“Shh, sweetheart. Try to breathe. There, in, then out.” His breath collected in her ear. His voice had an almost magically soothing vibration to it. He slipped a cell phone out of his pocket. “Is there anyone I can call? We need to get you to a hospital.”
At least that’s what Mili thought he said, because her ears were making funny ringing sounds. She leaned back into his wall-like chest and tried to focus on his face, which started spinning along with the fading and the blurring. “Snow Health Center is around the corner. I can walk.”
“Right,” he said. “Or why don’t you ride your bike?”
She was about to smile, but he made an angry growling sound and scooped her up in his arms. How could a flesh-and-blood body be so hard? Like tightly packed sand, but with life. The buzzing in her ears was a din now and she had to fight to keep her eyes open. He jogged across the parking lot to a very shiny action-film-style car.
“I’m going to put you in the backseat, okay?”
She nodded. As long as he kept talking to her in that soothing voice of his, she didn’t care what else he did. “Your car is yellow,” she said. “Just like my bike.”
He grinned and laid her down on the backseat of the roofless car so slowly, so very gently, she felt like she was made of spun sugar. Her ankle hit the seat and she felt like a sledgehammer on an anvil. She dug her fingers into his arm to keep from screaming. He didn’t pull away. He just kept talking in that magical voice until finally he faded out. The last thing Mili remembered was asking him to put her bike in the rack. No, the last thing she remembered was his smile when she asked him to do it.
Mili Rathod hasn’t seen her husband in twenty years—not since she was promised to him at the age of four. Yet marriage has allowed Mili a freedom rarely given to girls in her village. Her grandmother has even allowed her to leave India and study in America for eight months, all to make her the perfect modern wife. Which is exactly what Mili longs to be—if her husband would just come and claim her.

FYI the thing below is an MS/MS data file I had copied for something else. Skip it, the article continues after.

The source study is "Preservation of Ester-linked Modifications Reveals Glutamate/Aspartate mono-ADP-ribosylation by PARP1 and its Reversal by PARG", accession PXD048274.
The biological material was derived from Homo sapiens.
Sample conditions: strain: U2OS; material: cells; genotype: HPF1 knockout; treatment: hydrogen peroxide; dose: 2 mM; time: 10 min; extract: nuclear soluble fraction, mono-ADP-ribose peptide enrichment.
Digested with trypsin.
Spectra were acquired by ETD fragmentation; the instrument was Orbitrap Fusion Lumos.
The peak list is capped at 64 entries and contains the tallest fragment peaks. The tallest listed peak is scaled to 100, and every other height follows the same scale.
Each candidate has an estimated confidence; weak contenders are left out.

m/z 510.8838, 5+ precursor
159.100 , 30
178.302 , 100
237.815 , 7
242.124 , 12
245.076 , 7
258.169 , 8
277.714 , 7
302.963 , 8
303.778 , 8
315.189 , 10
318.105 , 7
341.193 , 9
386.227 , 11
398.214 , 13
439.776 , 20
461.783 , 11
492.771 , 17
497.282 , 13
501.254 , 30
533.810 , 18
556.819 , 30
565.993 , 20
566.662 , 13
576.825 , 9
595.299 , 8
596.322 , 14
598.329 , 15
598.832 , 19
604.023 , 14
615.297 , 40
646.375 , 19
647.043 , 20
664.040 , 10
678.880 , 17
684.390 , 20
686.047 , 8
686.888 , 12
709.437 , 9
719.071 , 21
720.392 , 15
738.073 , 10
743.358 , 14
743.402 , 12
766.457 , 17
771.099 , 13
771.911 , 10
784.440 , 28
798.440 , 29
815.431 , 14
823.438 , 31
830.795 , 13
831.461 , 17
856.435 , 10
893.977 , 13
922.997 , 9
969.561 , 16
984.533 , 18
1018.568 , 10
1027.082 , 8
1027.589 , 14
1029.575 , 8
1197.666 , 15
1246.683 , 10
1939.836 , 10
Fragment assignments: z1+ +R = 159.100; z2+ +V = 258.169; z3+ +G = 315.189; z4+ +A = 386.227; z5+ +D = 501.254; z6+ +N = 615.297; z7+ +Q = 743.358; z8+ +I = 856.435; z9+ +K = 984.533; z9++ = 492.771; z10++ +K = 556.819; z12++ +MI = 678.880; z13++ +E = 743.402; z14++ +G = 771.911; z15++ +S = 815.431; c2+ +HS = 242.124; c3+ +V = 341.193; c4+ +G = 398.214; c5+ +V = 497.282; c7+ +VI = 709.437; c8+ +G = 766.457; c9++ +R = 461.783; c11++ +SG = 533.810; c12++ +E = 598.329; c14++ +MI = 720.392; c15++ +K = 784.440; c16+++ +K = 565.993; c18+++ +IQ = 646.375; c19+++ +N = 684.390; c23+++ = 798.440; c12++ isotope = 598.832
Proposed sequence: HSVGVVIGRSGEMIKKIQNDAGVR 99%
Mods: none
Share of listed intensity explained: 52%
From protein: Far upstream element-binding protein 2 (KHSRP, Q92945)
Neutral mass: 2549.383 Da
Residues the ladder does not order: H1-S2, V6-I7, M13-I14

Bollywood’s favorite director, Samir Rathod, has come to Michigan to secure a divorce for his older brother. Persuading a naïve village girl to sign the papers should be easy for someone with Samir’s tabloid-famous charm. But Mili is neither a fool nor a gold-digger. Open-hearted yet complex, she’s trying to reconcile her independence with cherished traditions. And before he can stop himself, Samir is immersed in Mili’s life—cooking her dal and rotis, escorting her to her roommate’s elaborate Indian wedding, and wondering where his loyalties and happiness lie.
Heartfelt, witty, and thoroughly engaging, Sonali Dev’s debut is both a vivid exploration of modern India and a deeply honest story of love, in all its diversity.
Advance Praise for A Bollywood Affair:
“Sonali Dev is a fresh new voice in romance. A child bride who’s all grown up, a sexy Bollywood director, and deeply-felt emotions that will keep readers turning the pages. A Bollywood Affair has it all.” –Susan Elizabeth Phillips, New York Times Bestseller
“Deeply romantic and emotional, with characters I fell in love with, A Bollywood Affair is simply unputdownable. It’s sexy, it’s dramatic, but most of all, it’s a sweet, hot love story that made me sigh and smile and want to read it all over again as soon as I turned the last page.” -Nalini Singh, New York Times Bestseller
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Sonali Dev’s first literary work was a play about mistaken identities performed at her neighborhood Diwali extravaganza in Mumbai. She was eight years old. Despite this early success, Sonali spent the next few decades getting degrees in architecture and writing, migrating across the globe, and starting a family while writing for magazines and websites.
With the advent of her first gray hair her mad love for telling stories returned full force, and she now combines it with her insights into Indian culture to conjure up stories that make a mad tangle with her life as supermom, domestic goddess, and world traveler.
Sonali lives in the Chicago suburbs with her very patient and often amused husband and two teens who demand both patience and humor, and the world’s most perfect dog.